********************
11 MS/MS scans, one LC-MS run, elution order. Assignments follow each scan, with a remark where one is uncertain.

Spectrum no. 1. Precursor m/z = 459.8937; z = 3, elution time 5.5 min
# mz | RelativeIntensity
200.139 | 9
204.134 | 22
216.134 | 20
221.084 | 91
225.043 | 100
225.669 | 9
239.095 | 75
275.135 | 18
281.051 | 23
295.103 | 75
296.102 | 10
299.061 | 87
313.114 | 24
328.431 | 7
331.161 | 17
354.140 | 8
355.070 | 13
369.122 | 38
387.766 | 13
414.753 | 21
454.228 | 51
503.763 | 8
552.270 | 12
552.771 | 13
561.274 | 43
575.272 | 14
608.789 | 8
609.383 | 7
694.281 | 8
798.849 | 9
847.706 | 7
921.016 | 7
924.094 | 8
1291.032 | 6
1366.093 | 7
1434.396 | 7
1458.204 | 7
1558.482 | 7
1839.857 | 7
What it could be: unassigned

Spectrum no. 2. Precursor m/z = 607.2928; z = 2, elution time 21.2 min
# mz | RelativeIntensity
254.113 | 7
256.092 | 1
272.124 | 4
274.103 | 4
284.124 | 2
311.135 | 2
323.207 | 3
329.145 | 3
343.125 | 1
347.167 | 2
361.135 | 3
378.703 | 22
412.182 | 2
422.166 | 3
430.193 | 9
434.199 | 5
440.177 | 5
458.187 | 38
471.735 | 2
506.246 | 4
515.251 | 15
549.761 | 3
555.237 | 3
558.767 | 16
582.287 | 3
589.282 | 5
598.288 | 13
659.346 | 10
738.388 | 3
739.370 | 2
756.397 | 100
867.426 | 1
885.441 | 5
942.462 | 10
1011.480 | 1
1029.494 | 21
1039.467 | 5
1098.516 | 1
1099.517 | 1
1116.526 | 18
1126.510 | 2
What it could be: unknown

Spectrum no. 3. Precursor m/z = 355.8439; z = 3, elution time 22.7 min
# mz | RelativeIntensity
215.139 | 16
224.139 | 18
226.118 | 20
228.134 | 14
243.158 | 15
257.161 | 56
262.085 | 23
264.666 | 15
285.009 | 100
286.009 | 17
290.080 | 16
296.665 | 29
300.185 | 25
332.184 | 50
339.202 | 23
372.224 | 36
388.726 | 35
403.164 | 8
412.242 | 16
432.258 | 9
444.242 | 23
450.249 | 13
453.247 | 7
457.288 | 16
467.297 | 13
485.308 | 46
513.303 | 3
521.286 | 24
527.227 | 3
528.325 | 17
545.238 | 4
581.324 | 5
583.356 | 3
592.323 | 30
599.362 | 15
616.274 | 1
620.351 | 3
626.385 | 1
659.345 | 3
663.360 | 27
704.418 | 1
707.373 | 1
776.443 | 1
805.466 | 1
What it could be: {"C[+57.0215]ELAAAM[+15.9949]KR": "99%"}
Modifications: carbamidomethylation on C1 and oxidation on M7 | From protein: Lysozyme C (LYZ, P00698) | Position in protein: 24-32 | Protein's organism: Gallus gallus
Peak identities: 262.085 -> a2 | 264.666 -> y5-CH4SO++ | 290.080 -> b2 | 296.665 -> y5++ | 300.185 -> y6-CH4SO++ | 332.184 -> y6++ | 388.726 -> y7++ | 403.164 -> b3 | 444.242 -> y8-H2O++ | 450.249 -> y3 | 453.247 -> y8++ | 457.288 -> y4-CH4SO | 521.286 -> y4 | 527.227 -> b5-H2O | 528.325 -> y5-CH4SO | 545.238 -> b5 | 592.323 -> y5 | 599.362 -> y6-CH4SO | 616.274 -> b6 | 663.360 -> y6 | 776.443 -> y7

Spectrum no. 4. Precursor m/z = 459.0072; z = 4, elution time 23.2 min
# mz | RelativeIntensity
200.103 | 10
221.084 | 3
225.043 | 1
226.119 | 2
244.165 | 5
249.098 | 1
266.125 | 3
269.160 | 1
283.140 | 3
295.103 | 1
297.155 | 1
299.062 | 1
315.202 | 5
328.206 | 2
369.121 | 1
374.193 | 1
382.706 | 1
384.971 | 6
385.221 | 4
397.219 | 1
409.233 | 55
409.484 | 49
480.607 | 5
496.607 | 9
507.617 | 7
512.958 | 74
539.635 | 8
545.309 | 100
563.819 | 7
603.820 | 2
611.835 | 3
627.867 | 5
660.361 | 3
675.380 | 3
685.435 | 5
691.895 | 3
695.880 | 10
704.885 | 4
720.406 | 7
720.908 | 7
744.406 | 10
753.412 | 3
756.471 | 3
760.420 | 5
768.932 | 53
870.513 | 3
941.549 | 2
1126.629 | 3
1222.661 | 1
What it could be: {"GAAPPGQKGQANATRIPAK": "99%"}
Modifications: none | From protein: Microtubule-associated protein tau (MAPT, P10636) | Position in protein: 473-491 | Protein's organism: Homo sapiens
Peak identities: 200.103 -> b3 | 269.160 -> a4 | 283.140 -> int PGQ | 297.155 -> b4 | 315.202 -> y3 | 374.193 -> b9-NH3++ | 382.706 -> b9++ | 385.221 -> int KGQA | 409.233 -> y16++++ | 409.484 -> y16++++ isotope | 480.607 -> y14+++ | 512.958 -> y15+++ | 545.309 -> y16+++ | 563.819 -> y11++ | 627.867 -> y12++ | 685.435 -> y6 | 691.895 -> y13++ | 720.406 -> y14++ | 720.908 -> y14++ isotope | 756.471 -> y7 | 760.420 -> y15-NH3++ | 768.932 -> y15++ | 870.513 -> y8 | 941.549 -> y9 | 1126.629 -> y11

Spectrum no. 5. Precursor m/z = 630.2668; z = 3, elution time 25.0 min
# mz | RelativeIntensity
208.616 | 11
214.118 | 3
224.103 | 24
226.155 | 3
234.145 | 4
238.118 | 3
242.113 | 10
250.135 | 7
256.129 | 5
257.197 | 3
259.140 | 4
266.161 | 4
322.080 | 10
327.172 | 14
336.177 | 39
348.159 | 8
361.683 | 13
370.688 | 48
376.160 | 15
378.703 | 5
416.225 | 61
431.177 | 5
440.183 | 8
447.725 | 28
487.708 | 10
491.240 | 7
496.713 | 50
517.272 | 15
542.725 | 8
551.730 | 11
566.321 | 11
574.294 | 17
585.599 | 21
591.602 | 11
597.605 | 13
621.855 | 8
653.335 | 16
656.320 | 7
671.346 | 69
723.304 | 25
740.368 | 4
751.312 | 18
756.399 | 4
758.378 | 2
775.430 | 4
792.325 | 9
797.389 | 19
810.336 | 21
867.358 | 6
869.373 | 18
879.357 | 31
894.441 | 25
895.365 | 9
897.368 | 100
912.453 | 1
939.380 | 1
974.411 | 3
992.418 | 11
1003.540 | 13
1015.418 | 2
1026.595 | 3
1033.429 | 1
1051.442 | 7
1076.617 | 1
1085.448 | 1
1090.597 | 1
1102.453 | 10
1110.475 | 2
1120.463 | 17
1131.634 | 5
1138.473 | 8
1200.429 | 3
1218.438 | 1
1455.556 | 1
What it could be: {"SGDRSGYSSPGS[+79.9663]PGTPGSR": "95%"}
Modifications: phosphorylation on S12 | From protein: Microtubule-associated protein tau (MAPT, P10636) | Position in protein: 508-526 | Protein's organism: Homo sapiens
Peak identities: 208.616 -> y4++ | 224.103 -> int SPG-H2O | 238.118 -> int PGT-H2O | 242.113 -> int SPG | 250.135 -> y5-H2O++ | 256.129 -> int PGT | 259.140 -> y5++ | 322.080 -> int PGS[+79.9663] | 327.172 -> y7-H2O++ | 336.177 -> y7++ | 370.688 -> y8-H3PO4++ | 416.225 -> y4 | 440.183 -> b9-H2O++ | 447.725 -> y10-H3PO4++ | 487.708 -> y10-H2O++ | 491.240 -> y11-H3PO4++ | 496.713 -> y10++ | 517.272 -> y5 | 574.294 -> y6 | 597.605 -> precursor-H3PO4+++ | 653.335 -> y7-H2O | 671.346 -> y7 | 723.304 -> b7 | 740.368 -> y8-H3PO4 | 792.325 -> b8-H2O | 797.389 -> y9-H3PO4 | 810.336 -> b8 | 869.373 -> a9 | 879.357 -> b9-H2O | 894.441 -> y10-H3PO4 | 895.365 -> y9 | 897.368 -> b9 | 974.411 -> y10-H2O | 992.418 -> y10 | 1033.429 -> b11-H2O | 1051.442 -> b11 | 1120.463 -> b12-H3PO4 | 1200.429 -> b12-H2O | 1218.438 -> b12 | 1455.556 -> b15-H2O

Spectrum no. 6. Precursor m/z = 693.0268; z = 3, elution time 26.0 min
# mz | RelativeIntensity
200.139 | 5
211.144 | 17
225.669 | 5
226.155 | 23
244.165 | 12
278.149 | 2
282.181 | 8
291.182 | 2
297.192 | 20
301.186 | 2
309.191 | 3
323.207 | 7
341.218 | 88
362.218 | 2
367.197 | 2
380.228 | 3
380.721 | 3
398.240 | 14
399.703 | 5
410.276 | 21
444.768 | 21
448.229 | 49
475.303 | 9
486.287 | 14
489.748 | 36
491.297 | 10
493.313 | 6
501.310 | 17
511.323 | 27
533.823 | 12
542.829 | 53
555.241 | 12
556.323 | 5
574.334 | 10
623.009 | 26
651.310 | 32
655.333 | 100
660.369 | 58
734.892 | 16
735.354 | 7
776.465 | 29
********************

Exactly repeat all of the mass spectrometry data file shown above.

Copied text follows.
11 MS/MS scans, one LC-MS run, elution order. Assignments follow each scan, with a remark where one is uncertain.

Spectrum no. 1. Precursor m/z = 459.8937; z = 3, elution time 5.5 min
# mz | RelativeIntensity
200.139 | 9
204.134 | 22
216.134 | 20
221.084 | 91
225.043 | 100
225.669 | 9
239.095 | 75
275.135 | 18
281.051 | 23
295.103 | 75
296.102 | 10
299.061 | 87
313.114 | 24
328.431 | 7
331.161 | 17
354.140 | 8
355.070 | 13
369.122 | 38
387.766 | 13
414.753 | 21
454.228 | 51
503.763 | 8
552.270 | 12
552.771 | 13
561.274 | 43
575.272 | 14
608.789 | 8
609.383 | 7
694.281 | 8
798.849 | 9
847.706 | 7
921.016 | 7
924.094 | 8
1291.032 | 6
1366.093 | 7
1434.396 | 7
1458.204 | 7
1558.482 | 7
1839.857 | 7
What it could be: unassigned

Spectrum no. 2. Precursor m/z = 607.2928; z = 2, elution time 21.2 min
# mz | RelativeIntensity
254.113 | 7
256.092 | 1
272.124 | 4
274.103 | 4
284.124 | 2
311.135 | 2
323.207 | 3
329.145 | 3
343.125 | 1
347.167 | 2
361.135 | 3
378.703 | 22
412.182 | 2
422.166 | 3
430.193 | 9
434.199 | 5
440.177 | 5
458.187 | 38
471.735 | 2
506.246 | 4
515.251 | 15
549.761 | 3
555.237 | 3
558.767 | 16
582.287 | 3
589.282 | 5
598.288 | 13
659.346 | 10
738.388 | 3
739.370 | 2
756.397 | 100
867.426 | 1
885.441 | 5
942.462 | 10
1011.480 | 1
1029.494 | 21
1039.467 | 5
1098.516 | 1
1099.517 | 1
1116.526 | 18
1126.510 | 2
What it could be: unknown

Spectrum no. 3. Precursor m/z = 355.8439; z = 3, elution time 22.7 min
# mz | RelativeIntensity
215.139 | 16
224.139 | 18
226.118 | 20
228.134 | 14
243.158 | 15
257.161 | 56
262.085 | 23
264.666 | 15
285.009 | 100
286.009 | 17
290.080 | 16
296.665 | 29
300.185 | 25
332.184 | 50
339.202 | 23
372.224 | 36
388.726 | 35
403.164 | 8
412.242 | 16
432.258 | 9
444.242 | 23
450.249 | 13
453.247 | 7
457.288 | 16
467.297 | 13
485.308 | 46
513.303 | 3
521.286 | 24
527.227 | 3
528.325 | 17
545.238 | 4
581.324 | 5
583.356 | 3
592.323 | 30
599.362 | 15
616.274 | 1
620.351 | 3
626.385 | 1
659.345 | 3
663.360 | 27
704.418 | 1
707.373 | 1
776.443 | 1
805.466 | 1
What it could be: {"C[+57.0215]ELAAAM[+15.9949]KR": "99%"}
Modifications: carbamidomethylation on C1 and oxidation on M7 | From protein: Lysozyme C (LYZ, P00698) | Position in protein: 24-32 | Protein's organism: Gallus gallus
Peak identities: 262.085 -> a2 | 264.666 -> y5-CH4SO++ | 290.080 -> b2 | 296.665 -> y5++ | 300.185 -> y6-CH4SO++ | 332.184 -> y6++ | 388.726 -> y7++ | 403.164 -> b3 | 444.242 -> y8-H2O++ | 450.249 -> y3 | 453.247 -> y8++ | 457.288 -> y4-CH4SO | 521.286 -> y4 | 527.227 -> b5-H2O | 528.325 -> y5-CH4SO | 545.238 -> b5 | 592.323 -> y5 | 599.362 -> y6-CH4SO | 616.274 -> b6 | 663.360 -> y6 | 776.443 -> y7

Spectrum no. 4. Precursor m/z = 459.0072; z = 4, elution time 23.2 min
# mz | RelativeIntensity
200.103 | 10
221.084 | 3
225.043 | 1
226.119 | 2
244.165 | 5
249.098 | 1
266.125 | 3
269.160 | 1
283.140 | 3
295.103 | 1
297.155 | 1
299.062 | 1
315.202 | 5
328.206 | 2
369.121 | 1
374.193 | 1
382.706 | 1
384.971 | 6
385.221 | 4
397.219 | 1
409.233 | 55
409.484 | 49
480.607 | 5
496.607 | 9
507.617 | 7
512.958 | 74
539.635 | 8
545.309 | 100
563.819 | 7
603.820 | 2
611.835 | 3
627.867 | 5
660.361 | 3
675.380 | 3
685.435 | 5
691.895 | 3
695.880 | 10
704.885 | 4
720.406 | 7
720.908 | 7
744.406 | 10
753.412 | 3
756.471 | 3
760.420 | 5
768.932 | 53
870.513 | 3
941.549 | 2
1126.629 | 3
1222.661 | 1
What it could be: {"GAAPPGQKGQANATRIPAK": "99%"}
Modifications: none | From protein: Microtubule-associated protein tau (MAPT, P10636) | Position in protein: 473-491 | Protein's organism: Homo sapiens
Peak identities: 200.103 -> b3 | 269.160 -> a4 | 283.140 -> int PGQ | 297.155 -> b4 | 315.202 -> y3 | 374.193 -> b9-NH3++ | 382.706 -> b9++ | 385.221 -> int KGQA | 409.233 -> y16++++ | 409.484 -> y16++++ isotope | 480.607 -> y14+++ | 512.958 -> y15+++ | 545.309 -> y16+++ | 563.819 -> y11++ | 627.867 -> y12++ | 685.435 -> y6 | 691.895 -> y13++ | 720.406 -> y14++ | 720.908 -> y14++ isotope | 756.471 -> y7 | 760.420 -> y15-NH3++ | 768.932 -> y15++ | 870.513 -> y8 | 941.549 -> y9 | 1126.629 -> y11

Spectrum no. 5. Precursor m/z = 630.2668; z = 3, elution time 25.0 min
# mz | RelativeIntensity
208.616 | 11
214.118 | 3
224.103 | 24
226.155 | 3
234.145 | 4
238.118 | 3
242.113 | 10
250.135 | 7
256.129 | 5
257.197 | 3
259.140 | 4
266.161 | 4
322.080 | 10
327.172 | 14
336.177 | 39
348.159 | 8
361.683 | 13
370.688 | 48
376.160 | 15
378.703 | 5
416.225 | 61
431.177 | 5
440.183 | 8
447.725 | 28
487.708 | 10
491.240 | 7
496.713 | 50
517.272 | 15
542.725 | 8
551.730 | 11
566.321 | 11
574.294 | 17
585.599 | 21
591.602 | 11
597.605 | 13
621.855 | 8
653.335 | 16
656.320 | 7
671.346 | 69
723.304 | 25
740.368 | 4
751.312 | 18
756.399 | 4
758.378 | 2
775.430 | 4
792.325 | 9
797.389 | 19
810.336 | 21
867.358 | 6
869.373 | 18
879.357 | 31
894.441 | 25
895.365 | 9
897.368 | 100
912.453 | 1
939.380 | 1
974.411 | 3
992.418 | 11
1003.540 | 13
1015.418 | 2
1026.595 | 3
1033.429 | 1
1051.442 | 7
1076.617 | 1
1085.448 | 1
1090.597 | 1
1102.453 | 10
1110.475 | 2
1120.463 | 17
1131.634 | 5
1138.473 | 8
1200.429 | 3
1218.438 | 1
1455.556 | 1
What it could be: {"SGDRSGYSSPGS[+79.9663]PGTPGSR": "95%"}
Modifications: phosphorylation on S12 | From protein: Microtubule-associated protein tau (MAPT, P10636) | Position in protein: 508-526 | Protein's organism: Homo sapiens
Peak identities: 208.616 -> y4++ | 224.103 -> int SPG-H2O | 238.118 -> int PGT-H2O | 242.113 -> int SPG | 250.135 -> y5-H2O++ | 256.129 -> int PGT | 259.140 -> y5++ | 322.080 -> int PGS[+79.9663] | 327.172 -> y7-H2O++ | 336.177 -> y7++ | 370.688 -> y8-H3PO4++ | 416.225 -> y4 | 440.183 -> b9-H2O++ | 447.725 -> y10-H3PO4++ | 487.708 -> y10-H2O++ | 491.240 -> y11-H3PO4++ | 496.713 -> y10++ | 517.272 -> y5 | 574.294 -> y6 | 597.605 -> precursor-H3PO4+++ | 653.335 -> y7-H2O | 671.346 -> y7 | 723.304 -> b7 | 740.368 -> y8-H3PO4 | 792.325 -> b8-H2O | 797.389 -> y9-H3PO4 | 810.336 -> b8 | 869.373 -> a9 | 879.357 -> b9-H2O | 894.441 -> y10-H3PO4 | 895.365 -> y9 | 897.368 -> b9 | 974.411 -> y10-H2O | 992.418 -> y10 | 1033.429 -> b11-H2O | 1051.442 -> b11 | 1120.463 -> b12-H3PO4 | 1200.429 -> b12-H2O | 1218.438 -> b12 | 1455.556 -> b15-H2O

Spectrum no. 6. Precursor m/z = 693.0268; z = 3, elution time 26.0 min
# mz | RelativeIntensity
200.139 | 5
211.144 | 17
225.669 | 5
226.155 | 23
244.165 | 12
278.149 | 2
282.181 | 8
291.182 | 2
297.192 | 20
301.186 | 2
309.191 | 3
323.207 | 7
341.218 | 88
362.218 | 2
367.197 | 2
380.228 | 3
380.721 | 3
398.240 | 14
399.703 | 5
410.276 | 21
444.768 | 21
448.229 | 49
475.303 | 9
486.287 | 14
489.748 | 36
491.297 | 10
493.313 | 6
501.310 | 17
511.323 | 27
533.823 | 12
542.829 | 53
555.241 | 12
556.323 | 5
574.334 | 10
623.009 | 26
651.310 | 32
655.333 | 100
660.369 | 58
734.892 | 16
735.354 | 7
776.465 | 29